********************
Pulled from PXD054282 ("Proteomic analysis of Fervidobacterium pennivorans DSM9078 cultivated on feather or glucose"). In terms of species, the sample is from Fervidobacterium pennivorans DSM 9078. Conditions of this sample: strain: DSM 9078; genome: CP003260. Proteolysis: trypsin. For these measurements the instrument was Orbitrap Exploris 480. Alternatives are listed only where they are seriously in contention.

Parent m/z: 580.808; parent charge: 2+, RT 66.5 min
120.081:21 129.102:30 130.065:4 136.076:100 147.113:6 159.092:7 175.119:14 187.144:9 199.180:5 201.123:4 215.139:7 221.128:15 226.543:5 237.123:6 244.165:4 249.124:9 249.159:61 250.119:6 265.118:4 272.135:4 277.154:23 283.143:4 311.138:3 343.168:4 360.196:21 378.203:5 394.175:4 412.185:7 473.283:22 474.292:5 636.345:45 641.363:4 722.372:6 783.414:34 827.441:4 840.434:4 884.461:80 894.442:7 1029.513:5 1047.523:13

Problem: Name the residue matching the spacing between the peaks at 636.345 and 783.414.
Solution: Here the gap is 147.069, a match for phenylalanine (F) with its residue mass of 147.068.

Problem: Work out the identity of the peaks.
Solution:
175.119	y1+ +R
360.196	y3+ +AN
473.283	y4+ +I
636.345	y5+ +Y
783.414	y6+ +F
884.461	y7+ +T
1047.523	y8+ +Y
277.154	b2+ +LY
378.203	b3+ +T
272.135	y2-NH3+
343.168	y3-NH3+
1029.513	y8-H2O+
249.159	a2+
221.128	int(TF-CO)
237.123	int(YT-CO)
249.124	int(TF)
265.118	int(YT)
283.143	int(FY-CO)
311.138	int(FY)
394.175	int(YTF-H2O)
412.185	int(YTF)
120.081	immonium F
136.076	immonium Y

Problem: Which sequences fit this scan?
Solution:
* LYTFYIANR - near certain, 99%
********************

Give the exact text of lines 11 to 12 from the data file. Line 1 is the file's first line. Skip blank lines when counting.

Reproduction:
636.345	y5+ +Y
783.414	y6+ +F